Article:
Language delay or loss of speech is probably the most common symptom of autism that parents consider a red flag, with many parents raising concerns about their children not talking on time. As an autism consultant, I meet quite a number of children suspected to have autism because of delayed speech, and I can tell that they don’t have autism.
We are in a more informed generation now than our parents, so when children spoke late in the past, mothers’ minds were put at rest because they were told that the child would eventually speak, which most times was the case. But in this time, because we have seen those that were eventually discovered to have autism, mothers are more panicky and schools are worried, and cannot help comparing such children with their mates that are already talking.
Recently, I spoke with a colleague on this matter, and I learnt a lot from her which I want to share. Her name is Eniola Lahanmi. I am sure Eniola knows that I am her fan, I wish I could have done a video interview with her (maybe I will one day).
A quick intro, so you can see why I am her fan: Eniola received her Bachelor’s degree in Psychology at The Rochester Institute of Technology in the US, and a Master’s degree in Speech and Language Therapy at the University of Reading in the UK. Between her first degree and her Masters, she worked in Nigeria as a behaviour therapist for children with developmental disorders, autism inclusive. You can tell that passion drove her to learn some more, right? Anyway, Eniola currently consults for special needs centers, providing therapy for children with language delays and communication difficulties.
Back to the matter; Eniola told me that in layman terms, language delay just means that the child is not talking yet at the expected time. If it’s just language delay, it means that there is nothing medically causing the delay. So it’s quite different for a child that has autism or Down syndrome, whose disorder causes speech impairment.
Although there’s no data recorded in Nigeria on how many children have language delay, but she says that she gets an average of 3 families per week that are concerned about their child whose language is delayed.
The thing is, there are basic milestones that parents expect to see, by which they will know if their child’s language is developing. For example, at 6 months you expect a child to make reduplicated babble sounds like bababa. I learnt from Eniola that the baby’s babbles are usually related to phonyms and sounds of the native language of the child. What that means is that a Yoruba child will babble differently from a Russian or German child, because they have certain sounds that are missing in the Yoruba Language.
Between 18 months and 2 years, the child is expected to have about 50 words. And at about 24 months, children usually have a vocabulary growth sprout, raising the number of words the child has to about 200 or much more. But this vocabulary growth sprout may be a bit delayed for some children, with some showing it at 3 years old.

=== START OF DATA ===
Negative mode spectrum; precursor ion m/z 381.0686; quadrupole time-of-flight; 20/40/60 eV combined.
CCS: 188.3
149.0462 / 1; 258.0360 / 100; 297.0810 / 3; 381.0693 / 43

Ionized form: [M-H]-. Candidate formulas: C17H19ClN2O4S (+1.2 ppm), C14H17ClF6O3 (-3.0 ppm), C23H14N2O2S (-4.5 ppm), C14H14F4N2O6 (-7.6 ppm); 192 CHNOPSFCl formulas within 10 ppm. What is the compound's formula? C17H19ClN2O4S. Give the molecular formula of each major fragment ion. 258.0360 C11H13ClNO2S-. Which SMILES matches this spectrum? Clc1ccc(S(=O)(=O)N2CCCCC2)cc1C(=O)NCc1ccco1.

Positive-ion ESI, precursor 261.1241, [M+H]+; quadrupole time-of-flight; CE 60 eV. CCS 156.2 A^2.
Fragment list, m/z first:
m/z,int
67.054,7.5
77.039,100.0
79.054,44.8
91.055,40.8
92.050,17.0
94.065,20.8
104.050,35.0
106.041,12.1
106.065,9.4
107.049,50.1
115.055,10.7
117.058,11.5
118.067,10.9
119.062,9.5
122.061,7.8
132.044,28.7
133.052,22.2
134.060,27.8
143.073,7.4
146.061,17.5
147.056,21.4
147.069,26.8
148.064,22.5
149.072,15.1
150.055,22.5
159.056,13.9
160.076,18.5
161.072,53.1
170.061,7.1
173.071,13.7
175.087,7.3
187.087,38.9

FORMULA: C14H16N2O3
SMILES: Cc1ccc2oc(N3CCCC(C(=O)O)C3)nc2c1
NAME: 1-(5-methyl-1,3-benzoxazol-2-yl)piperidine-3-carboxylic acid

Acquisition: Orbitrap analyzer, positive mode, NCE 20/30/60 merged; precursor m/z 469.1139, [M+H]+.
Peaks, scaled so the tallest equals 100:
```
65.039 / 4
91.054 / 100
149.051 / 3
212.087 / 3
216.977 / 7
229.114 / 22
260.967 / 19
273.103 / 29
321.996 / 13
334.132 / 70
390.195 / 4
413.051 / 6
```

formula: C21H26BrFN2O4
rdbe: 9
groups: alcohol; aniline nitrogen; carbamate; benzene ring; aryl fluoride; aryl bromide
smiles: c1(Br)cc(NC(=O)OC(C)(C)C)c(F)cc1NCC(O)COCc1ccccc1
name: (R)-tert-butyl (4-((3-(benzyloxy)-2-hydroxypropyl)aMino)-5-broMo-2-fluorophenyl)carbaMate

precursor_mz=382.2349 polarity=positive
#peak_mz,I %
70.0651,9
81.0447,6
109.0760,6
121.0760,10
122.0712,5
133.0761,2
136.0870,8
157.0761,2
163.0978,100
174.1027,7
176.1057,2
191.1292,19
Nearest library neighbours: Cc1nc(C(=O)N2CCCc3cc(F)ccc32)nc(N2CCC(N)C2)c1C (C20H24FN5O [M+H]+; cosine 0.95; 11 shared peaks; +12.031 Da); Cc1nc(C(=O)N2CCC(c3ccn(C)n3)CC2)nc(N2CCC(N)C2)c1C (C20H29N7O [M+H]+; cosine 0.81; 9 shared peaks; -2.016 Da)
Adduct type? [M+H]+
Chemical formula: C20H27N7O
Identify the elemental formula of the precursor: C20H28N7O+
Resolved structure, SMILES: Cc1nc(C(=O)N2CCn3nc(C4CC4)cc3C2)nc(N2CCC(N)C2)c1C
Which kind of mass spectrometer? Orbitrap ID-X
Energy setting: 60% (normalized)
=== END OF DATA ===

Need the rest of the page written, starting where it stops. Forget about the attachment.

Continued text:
Should parents worry if their child is not babbling at 6 months?
Eniola says that parents don’t have to worry if their child is not babbling at 6 months. According to her, there are some children who do not babble till 8 months, and some babble late and start talking at age 1. That means that babbling late may not be a pointer to language delay. But there are certain pointers that a child may have delayed language;
At 9 months, a child is expected to be able to look at the direction you are pointing or follow your eye gaze. This is referred to as Joint Attention. Children with language delay usually don’t show this skill early.
Also children are expected to start imitating your actions before they start imitating your words, which is the primary way children pick up Language. If a child is almost 1 and not imitating facial expressions or simple actions, it may be an indicator of language delay.
For parents that are concerned that their child is not talking yet, the advice is not to panic. It doesn’t help if you panic because that may affect your child more. Also chances are that you will be seeing more than what is there. See a developmental paediatrician, so that they can check if the delay is caused by any particular disorder. Remember that language delay does not always mean autism, so be careful in labeling your child before you take your child to the doctor.
For some parents, you may see a speech and language therapist. This will most likely put your mind at rest, and give your child an opportunity to pick up vocabulary earlier than he would if left alone.
But most importantly, spend time with your child. Eniola says that spending quality time daily, at least 10-15 minutes, with your child will yield good results in building your child’s communication and language skills. Pick an activity to do with your child that will require you and your child to repeat lots of words.
Reduce time on TV and IPad. Since the TV does not require them to talk back, so you may find the child singing to himself or echoing to themselves. This fills the space for social interaction which is expected to help build your child’s communication and imitation skill. It is therefore better to turn off the TV and other gadgets, and engage your child, or have someone else engage your child when you can’t.
I hope this puts your mind to rest. Have a beautiful month of March ahead.